Richard Linklater’s Hit Man is Cheeky, Hot, and a Hell of a Ride

Richard Linklater and Glen Powell’s Hit Man is witty, sexy, and side-splittingly funny. Although it must be said that the first conceit that anyone could find Glen Powell even in repressed academic Gary Johnson (Glen Powell) mode as someone with a perfectly forgettable face is one of the biggest jokes in the film. Yes, as his job as a ‘role playing hitman’ for the New Orleans Police Department, Glen/Gary dons many disguises – but forgettable Powell is not.

Very loosely based on the life of an academic who moonlit for the police pretending to be a hitman for hire – this stranger than fiction tale becomes something more profound. The emotionally isolated philosophy and psychology lecturer (teaching a class on the notion of self) finds that being thrown in the deep end of undercover work gives him a chance to use his astute observational skills to create a perfect hitman for anyone who reaches out. More importantly, it gives Gary a chance to try on the skin of Ron – ‘the Caucasian Idris’ when he meets and dissuades potential ‘client’ Madison Masters (Adria Arjona).

Gary is the kind of man who believes he will never experience life from the inside. He’s an observer of human nature but not an active participant in it. He’s fine to stay at home with kitties Ego and Id and do some tech work for the police in between going bird watching. Passion according to himself and his ex-wife is something he can’t manage. “I’m not the kind of person who could get worked up about anything enough to kill or die for anyone.”

Hitmen don’t exist, Gary narrates – they’re a trope people have come to believe in through pop culture. A psychology and philosophy teacher who knows ethics and morals are changeable and that no-one has a handle on the human condition (maybe Sigmund Freud and Frederic Nietzsche have a couple of good points) Gary is in a rut. Until he meets Madison – the puppy loving wife of an abusive husband who wants him gone. As Ron, Gary finds himself sparking a flirtation with the fragile femme fatale. He doesn’t want to see Madison in an extended prison sentence, so he convinces her to stall the hit.

Madison does what he says and after she has ‘gotten a divorce’ from Ray (Evan Holtzman) she reaches out to her Hitman and hits on him. Gary shifts into being Ron around her – he likes Ron, Ron gets things done. Ron doesn’t overthink. Ron, unlike Gary, is spectacularly good at sex. Madison likes Ron too – a lot. They form a fantasy love island in her apartment. A fantasy which Gary muses, “She was sleeping with a man she thought had killed multiple people. He was sleeping with a woman who could clearly have her lover killed.”

Hit Man is a comedy crime caper slash rom com, so expect hijinks in the sunny neo noir. Linklater and Powell (who co-wrote the script) are having a terrific time deconstructing America, law enforcement, and the things that exist quite overtly in contemporary society – especially with the proliferation of crime narratives. Gary’s avatars are hilarious but also a little chilling. Of course, a teenager who wants his mother dead is going to react to a hit man who looks like he just walked out of ‘Metal Gear Solid.’ It’s not surprising that a gun toting good ol’ boy is going to gel with a heavily tattooed red neck. One does have to wonder for whom the perfect hitman looks like the redheaded stepchild of Crispin Glover and 1968 Charlie Watts.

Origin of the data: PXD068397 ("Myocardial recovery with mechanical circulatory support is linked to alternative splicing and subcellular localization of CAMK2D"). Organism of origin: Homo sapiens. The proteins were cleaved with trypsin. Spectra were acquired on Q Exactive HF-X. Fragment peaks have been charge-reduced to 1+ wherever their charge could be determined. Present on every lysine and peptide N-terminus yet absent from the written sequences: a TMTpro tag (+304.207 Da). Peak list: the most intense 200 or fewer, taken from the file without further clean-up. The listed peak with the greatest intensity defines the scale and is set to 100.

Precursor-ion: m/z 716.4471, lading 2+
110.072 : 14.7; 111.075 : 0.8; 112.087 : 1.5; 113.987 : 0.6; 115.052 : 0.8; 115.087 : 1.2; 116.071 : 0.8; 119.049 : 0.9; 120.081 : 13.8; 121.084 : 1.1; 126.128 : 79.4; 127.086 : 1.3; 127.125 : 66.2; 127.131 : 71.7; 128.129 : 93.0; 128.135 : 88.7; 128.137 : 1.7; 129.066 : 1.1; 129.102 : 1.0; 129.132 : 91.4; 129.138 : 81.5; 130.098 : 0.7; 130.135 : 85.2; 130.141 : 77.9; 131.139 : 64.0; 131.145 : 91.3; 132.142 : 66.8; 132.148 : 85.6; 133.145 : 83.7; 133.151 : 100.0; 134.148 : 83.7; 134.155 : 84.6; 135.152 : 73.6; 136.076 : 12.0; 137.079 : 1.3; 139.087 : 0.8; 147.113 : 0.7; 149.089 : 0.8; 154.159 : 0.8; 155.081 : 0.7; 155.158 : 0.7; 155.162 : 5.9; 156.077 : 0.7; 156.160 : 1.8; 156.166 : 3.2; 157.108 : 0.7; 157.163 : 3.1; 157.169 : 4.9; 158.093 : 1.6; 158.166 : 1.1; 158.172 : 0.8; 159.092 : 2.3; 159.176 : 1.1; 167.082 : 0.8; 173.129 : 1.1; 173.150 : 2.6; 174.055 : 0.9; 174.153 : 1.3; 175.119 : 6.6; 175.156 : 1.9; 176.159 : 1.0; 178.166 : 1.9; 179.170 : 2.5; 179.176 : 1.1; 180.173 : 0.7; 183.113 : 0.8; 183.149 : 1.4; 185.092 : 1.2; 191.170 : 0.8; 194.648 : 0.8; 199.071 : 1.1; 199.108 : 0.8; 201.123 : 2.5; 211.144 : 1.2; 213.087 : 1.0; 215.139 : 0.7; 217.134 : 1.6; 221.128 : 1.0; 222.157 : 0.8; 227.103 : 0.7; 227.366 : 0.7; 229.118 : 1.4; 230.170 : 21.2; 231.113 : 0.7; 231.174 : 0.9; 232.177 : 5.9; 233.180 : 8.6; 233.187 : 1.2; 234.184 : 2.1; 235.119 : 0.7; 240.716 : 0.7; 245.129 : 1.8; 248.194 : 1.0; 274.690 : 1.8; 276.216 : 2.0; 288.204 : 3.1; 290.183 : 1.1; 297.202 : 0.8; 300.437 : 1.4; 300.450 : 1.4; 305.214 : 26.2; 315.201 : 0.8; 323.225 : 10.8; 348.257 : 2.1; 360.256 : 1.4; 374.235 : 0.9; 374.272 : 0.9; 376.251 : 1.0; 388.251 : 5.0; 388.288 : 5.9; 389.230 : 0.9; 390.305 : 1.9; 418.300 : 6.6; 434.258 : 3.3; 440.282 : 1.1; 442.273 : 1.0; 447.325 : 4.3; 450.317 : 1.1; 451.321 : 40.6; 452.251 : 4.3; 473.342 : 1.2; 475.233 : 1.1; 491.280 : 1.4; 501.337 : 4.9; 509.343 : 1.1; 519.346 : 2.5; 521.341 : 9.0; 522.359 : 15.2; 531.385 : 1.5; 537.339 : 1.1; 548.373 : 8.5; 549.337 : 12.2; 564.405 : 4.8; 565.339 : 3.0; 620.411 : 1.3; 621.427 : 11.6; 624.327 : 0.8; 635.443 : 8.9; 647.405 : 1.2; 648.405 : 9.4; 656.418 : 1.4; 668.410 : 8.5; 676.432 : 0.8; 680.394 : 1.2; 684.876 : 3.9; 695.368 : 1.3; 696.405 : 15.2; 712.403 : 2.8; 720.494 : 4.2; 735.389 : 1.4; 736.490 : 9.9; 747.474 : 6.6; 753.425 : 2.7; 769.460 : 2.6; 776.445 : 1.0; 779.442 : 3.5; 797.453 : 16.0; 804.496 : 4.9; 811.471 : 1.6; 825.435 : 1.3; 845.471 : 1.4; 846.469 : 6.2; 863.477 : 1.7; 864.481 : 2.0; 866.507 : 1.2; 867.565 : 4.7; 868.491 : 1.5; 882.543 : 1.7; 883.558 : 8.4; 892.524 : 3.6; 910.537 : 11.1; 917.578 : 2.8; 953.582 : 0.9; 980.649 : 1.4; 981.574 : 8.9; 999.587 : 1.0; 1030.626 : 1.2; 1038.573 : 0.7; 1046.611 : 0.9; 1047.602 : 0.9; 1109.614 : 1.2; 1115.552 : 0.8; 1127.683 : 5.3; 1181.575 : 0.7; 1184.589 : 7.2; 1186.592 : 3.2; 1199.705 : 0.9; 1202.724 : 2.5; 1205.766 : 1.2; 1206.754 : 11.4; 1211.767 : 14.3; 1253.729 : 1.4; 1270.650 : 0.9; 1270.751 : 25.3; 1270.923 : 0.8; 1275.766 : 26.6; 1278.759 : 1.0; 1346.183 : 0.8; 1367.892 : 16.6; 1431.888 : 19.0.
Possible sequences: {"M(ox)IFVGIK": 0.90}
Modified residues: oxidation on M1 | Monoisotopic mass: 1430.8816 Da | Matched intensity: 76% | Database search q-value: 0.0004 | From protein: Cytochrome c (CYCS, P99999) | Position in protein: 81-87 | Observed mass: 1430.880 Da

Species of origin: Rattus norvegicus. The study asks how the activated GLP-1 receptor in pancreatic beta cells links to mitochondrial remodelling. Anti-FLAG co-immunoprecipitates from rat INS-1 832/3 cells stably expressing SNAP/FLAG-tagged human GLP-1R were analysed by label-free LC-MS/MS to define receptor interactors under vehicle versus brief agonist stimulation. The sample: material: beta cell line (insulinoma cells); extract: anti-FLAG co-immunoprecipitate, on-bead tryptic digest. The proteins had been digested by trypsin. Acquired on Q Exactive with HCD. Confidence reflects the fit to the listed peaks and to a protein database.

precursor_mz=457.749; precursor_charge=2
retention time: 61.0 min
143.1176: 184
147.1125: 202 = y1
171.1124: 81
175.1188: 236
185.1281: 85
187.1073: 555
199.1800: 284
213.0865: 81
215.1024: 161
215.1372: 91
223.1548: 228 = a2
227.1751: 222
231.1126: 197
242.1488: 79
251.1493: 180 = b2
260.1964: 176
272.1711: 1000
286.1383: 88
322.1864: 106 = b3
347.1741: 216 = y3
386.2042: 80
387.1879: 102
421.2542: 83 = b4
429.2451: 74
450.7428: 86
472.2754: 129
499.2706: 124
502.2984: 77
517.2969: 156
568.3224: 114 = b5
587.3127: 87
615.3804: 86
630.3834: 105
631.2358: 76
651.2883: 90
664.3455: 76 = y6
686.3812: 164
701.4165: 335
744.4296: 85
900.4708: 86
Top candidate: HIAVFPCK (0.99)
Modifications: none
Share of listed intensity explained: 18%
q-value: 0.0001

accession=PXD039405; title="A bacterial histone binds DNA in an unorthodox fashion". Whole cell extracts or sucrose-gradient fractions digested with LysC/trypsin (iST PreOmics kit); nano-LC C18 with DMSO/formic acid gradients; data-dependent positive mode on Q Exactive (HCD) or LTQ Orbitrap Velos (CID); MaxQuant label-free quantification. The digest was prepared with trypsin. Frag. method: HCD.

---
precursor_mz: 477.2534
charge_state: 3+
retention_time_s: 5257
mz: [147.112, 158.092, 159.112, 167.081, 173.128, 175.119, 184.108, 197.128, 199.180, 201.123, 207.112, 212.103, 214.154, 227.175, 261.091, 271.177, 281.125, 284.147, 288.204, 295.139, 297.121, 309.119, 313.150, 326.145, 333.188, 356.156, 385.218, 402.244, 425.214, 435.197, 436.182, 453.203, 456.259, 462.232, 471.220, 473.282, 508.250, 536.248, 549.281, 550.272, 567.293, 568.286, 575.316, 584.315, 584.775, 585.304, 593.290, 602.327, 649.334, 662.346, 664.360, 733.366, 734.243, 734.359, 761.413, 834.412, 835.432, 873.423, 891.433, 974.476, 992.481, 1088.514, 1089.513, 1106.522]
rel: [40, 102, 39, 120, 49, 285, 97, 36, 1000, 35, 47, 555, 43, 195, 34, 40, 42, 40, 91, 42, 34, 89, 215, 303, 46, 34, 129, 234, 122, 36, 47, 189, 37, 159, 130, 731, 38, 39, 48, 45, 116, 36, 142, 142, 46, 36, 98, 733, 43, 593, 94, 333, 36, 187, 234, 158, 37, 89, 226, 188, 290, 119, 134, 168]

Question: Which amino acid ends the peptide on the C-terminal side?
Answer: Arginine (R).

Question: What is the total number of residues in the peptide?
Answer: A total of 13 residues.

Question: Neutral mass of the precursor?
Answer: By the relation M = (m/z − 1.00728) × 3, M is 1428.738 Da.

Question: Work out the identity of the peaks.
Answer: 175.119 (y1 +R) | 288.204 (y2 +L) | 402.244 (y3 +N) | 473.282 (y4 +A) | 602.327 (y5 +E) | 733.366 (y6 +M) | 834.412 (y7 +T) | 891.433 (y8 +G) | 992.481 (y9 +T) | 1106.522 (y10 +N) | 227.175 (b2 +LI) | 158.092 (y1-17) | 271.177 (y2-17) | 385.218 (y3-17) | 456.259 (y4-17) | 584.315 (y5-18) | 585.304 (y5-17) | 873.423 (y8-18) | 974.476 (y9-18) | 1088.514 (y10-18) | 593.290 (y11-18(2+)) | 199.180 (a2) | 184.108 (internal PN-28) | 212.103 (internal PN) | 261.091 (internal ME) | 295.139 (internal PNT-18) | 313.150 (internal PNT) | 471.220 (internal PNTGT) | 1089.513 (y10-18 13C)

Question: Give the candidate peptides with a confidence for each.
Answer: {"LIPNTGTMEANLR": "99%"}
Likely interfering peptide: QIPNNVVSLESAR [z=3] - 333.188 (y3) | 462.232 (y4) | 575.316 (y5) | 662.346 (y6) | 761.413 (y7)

One also has to wonder how Gary can so quickly shift modes from one hitman to another with his “extremely specific” information about disposal of fingers and the like if he had never considered the logistics before. His isn’t merely a talent for improvisation, it’s something stranger.

Ron/Gary’s glorious but extremely off-kilter relationship with Madison is acted with such natural chemistry between Powell and Arjona that it’s sometimes easy to forget what an unexploded bomb it is until the shoes keep dropping. Pay the psychotically jealous husband and Jasper (Austin Amelio) the sleazy and disgruntled cop – both of whom no one will really miss. Ron told Madison in justifying his job as a hitman that some people deserve killing. Gary made his class role play in three different political and epidemiological eras whether the group rehabilitates or obliterates socially disruptive elements. Linklater and Powell’s script is finely tuned to set the audience up for the Gary glow up, that right and wrong become secondary to satisfaction and self-determination.

“There are no absolutes whether moral or epistemological,” Gary tells his students before their final exam. Gary’s ‘reality’ has changed. He’s seized the person he wants to be – and that person is the cherry on the pie serving the pie and eating the pie. All pie is good pie.

Fantastically clever with Powell owning every moment as all iterations of the hitman. The throwback element of Hit Man baits the hook and keeps you watching. It’s been a while since audiences have been given a Grosse Point Blank and honestly, it’s refreshing to have a film which is so breezily entertaining, thrilling, brainy, and romantic. Hit Man is cheeky, hot, and a hell of a ride.

Director: Richard Linklater

Cast: Glen Powell, Adria Arjona, Austin Amelio

Writers: Richard Linklater, Glen Powell, (Based on the Texas Monthly Article by Skip Hollandsworth)

Nadine Whitney

Nadine Whitney holds qualifications in cinema, literature, cultural studies, education and design. When not writing about film, art or books, she can be found napping and missing her cat.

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